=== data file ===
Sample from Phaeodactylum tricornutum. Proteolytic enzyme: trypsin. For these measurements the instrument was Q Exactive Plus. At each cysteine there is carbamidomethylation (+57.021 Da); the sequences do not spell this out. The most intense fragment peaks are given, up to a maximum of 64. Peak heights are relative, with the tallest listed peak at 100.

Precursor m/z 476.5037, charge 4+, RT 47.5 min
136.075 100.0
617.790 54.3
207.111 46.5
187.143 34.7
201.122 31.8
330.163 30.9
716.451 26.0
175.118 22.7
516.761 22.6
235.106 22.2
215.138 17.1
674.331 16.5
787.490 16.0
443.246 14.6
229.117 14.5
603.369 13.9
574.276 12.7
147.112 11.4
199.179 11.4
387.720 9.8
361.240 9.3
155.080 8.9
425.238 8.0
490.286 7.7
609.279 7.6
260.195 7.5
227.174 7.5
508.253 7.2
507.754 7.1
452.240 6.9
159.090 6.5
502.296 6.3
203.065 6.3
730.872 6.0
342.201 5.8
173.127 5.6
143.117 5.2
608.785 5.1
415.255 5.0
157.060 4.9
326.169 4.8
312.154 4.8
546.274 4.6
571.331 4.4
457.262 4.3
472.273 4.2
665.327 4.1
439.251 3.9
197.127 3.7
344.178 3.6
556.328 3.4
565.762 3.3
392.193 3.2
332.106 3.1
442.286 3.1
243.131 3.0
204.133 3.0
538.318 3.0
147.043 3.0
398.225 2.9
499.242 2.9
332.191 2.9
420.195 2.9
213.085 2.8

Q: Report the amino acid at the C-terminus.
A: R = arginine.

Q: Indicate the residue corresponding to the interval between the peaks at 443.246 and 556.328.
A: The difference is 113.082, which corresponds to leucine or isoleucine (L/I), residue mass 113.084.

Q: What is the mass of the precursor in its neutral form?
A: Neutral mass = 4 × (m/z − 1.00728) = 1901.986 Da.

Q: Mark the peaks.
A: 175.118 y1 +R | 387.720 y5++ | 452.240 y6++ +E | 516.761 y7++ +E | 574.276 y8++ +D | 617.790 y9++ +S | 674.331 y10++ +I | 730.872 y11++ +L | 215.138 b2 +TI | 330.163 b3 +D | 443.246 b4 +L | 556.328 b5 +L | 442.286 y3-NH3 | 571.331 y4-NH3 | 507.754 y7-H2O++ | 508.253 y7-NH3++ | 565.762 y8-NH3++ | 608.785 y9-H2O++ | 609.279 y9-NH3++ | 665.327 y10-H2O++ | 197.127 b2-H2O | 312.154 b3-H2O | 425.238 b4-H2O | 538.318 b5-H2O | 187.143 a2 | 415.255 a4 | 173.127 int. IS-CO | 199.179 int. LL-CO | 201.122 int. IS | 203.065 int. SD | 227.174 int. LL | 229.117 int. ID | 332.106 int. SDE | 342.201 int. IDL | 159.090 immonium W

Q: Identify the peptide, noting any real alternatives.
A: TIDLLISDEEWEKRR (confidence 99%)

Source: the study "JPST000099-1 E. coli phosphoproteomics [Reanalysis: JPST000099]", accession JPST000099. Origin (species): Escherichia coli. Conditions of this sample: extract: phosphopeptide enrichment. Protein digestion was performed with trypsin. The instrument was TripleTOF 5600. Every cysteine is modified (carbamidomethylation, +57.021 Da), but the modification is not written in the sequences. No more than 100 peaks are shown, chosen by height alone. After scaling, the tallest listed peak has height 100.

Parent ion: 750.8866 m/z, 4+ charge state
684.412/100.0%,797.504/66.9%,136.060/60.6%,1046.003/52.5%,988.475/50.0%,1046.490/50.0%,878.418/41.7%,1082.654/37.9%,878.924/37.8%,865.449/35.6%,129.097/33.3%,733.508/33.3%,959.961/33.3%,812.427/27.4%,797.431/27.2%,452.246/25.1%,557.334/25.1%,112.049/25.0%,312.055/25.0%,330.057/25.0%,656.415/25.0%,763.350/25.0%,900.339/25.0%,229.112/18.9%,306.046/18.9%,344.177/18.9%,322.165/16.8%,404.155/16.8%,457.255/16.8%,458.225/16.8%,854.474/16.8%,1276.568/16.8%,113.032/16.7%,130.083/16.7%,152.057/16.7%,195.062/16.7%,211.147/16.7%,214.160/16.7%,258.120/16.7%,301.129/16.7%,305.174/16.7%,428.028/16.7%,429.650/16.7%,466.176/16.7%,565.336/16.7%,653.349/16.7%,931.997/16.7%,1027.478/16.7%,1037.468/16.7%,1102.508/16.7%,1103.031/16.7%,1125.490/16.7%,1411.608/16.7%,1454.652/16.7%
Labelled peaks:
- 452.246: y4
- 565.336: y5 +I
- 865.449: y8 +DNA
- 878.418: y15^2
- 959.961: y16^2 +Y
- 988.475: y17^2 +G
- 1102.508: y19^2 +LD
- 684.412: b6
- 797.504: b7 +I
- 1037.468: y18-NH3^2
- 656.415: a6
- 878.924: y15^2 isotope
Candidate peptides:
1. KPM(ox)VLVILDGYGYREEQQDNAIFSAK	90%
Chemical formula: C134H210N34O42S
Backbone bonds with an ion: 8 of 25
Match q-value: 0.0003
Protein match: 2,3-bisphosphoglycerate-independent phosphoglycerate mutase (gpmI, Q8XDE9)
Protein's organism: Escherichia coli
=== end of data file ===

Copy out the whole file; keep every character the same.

Sample from Phaeodactylum tricornutum. Proteolytic enzyme: trypsin. For these measurements the instrument was Q Exactive Plus. At each cysteine there is carbamidomethylation (+57.021 Da); the sequences do not spell this out. The most intense fragment peaks are given, up to a maximum of 64. Peak heights are relative, with the tallest listed peak at 100.

Precursor m/z 476.5037, charge 4+, RT 47.5 min
136.075 100.0
617.790 54.3
207.111 46.5
187.143 34.7
201.122 31.8
330.163 30.9
716.451 26.0
175.118 22.7
516.761 22.6
235.106 22.2
215.138 17.1
674.331 16.5
787.490 16.0
443.246 14.6
229.117 14.5
603.369 13.9
574.276 12.7
147.112 11.4
199.179 11.4
387.720 9.8
361.240 9.3
155.080 8.9
425.238 8.0
490.286 7.7
609.279 7.6
260.195 7.5
227.174 7.5
508.253 7.2
507.754 7.1
452.240 6.9
159.090 6.5
502.296 6.3
203.065 6.3
730.872 6.0
342.201 5.8
173.127 5.6
143.117 5.2
608.785 5.1
415.255 5.0
157.060 4.9
326.169 4.8
312.154 4.8
546.274 4.6
571.331 4.4
457.262 4.3
472.273 4.2
665.327 4.1
439.251 3.9
197.127 3.7
344.178 3.6
556.328 3.4
565.762 3.3
392.193 3.2
332.106 3.1
442.286 3.1
243.131 3.0
204.133 3.0
538.318 3.0
147.043 3.0
398.225 2.9
499.242 2.9
332.191 2.9
420.195 2.9
213.085 2.8

Q: Report the amino acid at the C-terminus.
A: R = arginine.

Q: Indicate the residue corresponding to the interval between the peaks at 443.246 and 556.328.
A: The difference is 113.082, which corresponds to leucine or isoleucine (L/I), residue mass 113.084.

Q: What is the mass of the precursor in its neutral form?
A: Neutral mass = 4 × (m/z − 1.00728) = 1901.986 Da.

Q: Mark the peaks.
A: 175.118 y1 +R | 387.720 y5++ | 452.240 y6++ +E | 516.761 y7++ +E | 574.276 y8++ +D | 617.790 y9++ +S | 674.331 y10++ +I | 730.872 y11++ +L | 215.138 b2 +TI | 330.163 b3 +D | 443.246 b4 +L | 556.328 b5 +L | 442.286 y3-NH3 | 571.331 y4-NH3 | 507.754 y7-H2O++ | 508.253 y7-NH3++ | 565.762 y8-NH3++ | 608.785 y9-H2O++ | 609.279 y9-NH3++ | 665.327 y10-H2O++ | 197.127 b2-H2O | 312.154 b3-H2O | 425.238 b4-H2O | 538.318 b5-H2O | 187.143 a2 | 415.255 a4 | 173.127 int. IS-CO | 199.179 int. LL-CO | 201.122 int. IS | 203.065 int. SD | 227.174 int. LL | 229.117 int. ID | 332.106 int. SDE | 342.201 int. IDL | 159.090 immonium W

Q: Identify the peptide, noting any real alternatives.
A: TIDLLISDEEWEKRR (confidence 99%)

Source: the study "JPST000099-1 E. coli phosphoproteomics [Reanalysis: JPST000099]", accession JPST000099. Origin (species): Escherichia coli. Conditions of this sample: extract: phosphopeptide enrichment. Protein digestion was performed with trypsin. The instrument was TripleTOF 5600. Every cysteine is modified (carbamidomethylation, +57.021 Da), but the modification is not written in the sequences. No more than 100 peaks are shown, chosen by height alone. After scaling, the tallest listed peak has height 100.

Parent ion: 750.8866 m/z, 4+ charge state
684.412/100.0%,797.504/66.9%,136.060/60.6%,1046.003/52.5%,988.475/50.0%,1046.490/50.0%,878.418/41.7%,1082.654/37.9%,878.924/37.8%,865.449/35.6%,129.097/33.3%,733.508/33.3%,959.961/33.3%,812.427/27.4%,797.431/27.2%,452.246/25.1%,557.334/25.1%,112.049/25.0%,312.055/25.0%,330.057/25.0%,656.415/25.0%,763.350/25.0%,900.339/25.0%,229.112/18.9%,306.046/18.9%,344.177/18.9%,322.165/16.8%,404.155/16.8%,457.255/16.8%,458.225/16.8%,854.474/16.8%,1276.568/16.8%,113.032/16.7%,130.083/16.7%,152.057/16.7%,195.062/16.7%,211.147/16.7%,214.160/16.7%,258.120/16.7%,301.129/16.7%,305.174/16.7%,428.028/16.7%,429.650/16.7%,466.176/16.7%,565.336/16.7%,653.349/16.7%,931.997/16.7%,1027.478/16.7%,1037.468/16.7%,1102.508/16.7%,1103.031/16.7%,1125.490/16.7%,1411.608/16.7%,1454.652/16.7%
Labelled peaks:
- 452.246: y4
- 565.336: y5 +I
- 865.449: y8 +DNA
- 878.418: y15^2
- 959.961: y16^2 +Y
- 988.475: y17^2 +G
- 1102.508: y19^2 +LD
- 684.412: b6
- 797.504: b7 +I
- 1037.468: y18-NH3^2
- 656.415: a6
- 878.924: y15^2 isotope
Candidate peptides:
1. KPM(ox)VLVILDGYGYREEQQDNAIFSAK	90%
Chemical formula: C134H210N34O42S
Backbone bonds with an ion: 8 of 25
Match q-value: 0.0003
Protein match: 2,3-bisphosphoglycerate-independent phosphoglycerate mutase (gpmI, Q8XDE9)
Protein's organism: Escherichia coli